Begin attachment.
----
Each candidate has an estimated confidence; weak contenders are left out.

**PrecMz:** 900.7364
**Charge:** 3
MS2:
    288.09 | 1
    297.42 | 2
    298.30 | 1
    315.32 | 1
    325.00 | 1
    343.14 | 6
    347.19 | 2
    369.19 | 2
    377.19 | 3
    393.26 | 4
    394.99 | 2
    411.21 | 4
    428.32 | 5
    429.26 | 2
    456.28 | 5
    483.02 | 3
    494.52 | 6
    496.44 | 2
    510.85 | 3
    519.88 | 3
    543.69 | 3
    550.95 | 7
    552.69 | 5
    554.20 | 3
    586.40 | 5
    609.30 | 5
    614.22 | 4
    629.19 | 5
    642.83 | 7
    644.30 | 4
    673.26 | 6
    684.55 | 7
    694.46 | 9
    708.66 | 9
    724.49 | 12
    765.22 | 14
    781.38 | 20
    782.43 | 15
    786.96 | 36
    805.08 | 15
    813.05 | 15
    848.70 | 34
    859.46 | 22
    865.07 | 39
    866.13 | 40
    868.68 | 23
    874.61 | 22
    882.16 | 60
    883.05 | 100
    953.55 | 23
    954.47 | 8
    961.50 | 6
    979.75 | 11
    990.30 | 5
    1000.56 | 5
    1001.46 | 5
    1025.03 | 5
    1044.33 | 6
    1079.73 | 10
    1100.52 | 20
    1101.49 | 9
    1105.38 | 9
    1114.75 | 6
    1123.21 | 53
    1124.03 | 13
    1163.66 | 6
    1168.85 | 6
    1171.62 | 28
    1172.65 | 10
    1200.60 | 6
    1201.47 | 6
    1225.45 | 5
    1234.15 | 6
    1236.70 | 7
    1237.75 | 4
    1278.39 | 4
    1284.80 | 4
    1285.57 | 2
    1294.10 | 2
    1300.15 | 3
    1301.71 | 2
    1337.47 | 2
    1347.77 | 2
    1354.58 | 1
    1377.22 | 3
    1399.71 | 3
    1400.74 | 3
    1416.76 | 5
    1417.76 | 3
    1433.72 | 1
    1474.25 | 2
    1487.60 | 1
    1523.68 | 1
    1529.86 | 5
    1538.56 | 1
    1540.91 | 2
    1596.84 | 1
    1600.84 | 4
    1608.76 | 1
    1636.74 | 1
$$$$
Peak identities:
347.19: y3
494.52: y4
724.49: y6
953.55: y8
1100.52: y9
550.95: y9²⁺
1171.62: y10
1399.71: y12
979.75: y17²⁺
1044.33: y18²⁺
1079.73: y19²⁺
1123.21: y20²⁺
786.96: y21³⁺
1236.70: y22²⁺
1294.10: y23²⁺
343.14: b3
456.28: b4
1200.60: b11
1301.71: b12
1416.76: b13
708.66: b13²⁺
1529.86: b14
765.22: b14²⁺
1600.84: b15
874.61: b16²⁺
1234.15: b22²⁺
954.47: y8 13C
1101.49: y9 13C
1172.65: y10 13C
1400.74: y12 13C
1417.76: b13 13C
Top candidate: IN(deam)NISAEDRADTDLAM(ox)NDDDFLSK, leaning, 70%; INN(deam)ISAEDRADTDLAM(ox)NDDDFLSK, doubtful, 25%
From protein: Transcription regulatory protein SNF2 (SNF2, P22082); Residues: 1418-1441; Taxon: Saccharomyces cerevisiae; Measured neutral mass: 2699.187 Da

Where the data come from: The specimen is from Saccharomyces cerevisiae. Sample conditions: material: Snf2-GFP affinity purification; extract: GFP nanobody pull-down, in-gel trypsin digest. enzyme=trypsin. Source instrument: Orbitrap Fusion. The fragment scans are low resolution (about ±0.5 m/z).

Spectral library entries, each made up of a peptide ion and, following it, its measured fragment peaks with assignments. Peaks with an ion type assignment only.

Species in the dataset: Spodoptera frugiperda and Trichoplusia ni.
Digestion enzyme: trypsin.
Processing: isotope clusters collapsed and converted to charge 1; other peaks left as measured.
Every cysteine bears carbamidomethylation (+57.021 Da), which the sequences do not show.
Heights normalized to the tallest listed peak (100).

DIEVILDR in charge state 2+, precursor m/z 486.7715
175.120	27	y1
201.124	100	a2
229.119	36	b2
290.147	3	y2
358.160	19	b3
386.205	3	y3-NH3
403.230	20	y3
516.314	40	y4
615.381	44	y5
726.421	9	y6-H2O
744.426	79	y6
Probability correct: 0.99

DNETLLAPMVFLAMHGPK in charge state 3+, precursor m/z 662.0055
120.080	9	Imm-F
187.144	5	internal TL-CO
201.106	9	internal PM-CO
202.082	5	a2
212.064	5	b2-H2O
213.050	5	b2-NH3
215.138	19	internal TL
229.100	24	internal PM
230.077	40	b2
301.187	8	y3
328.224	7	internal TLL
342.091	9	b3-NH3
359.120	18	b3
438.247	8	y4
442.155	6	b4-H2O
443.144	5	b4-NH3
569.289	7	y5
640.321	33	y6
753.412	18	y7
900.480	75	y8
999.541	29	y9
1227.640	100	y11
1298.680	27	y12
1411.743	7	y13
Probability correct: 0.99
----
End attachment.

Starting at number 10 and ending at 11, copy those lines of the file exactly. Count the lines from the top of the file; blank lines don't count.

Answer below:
    343.14 | 6
    347.19 | 2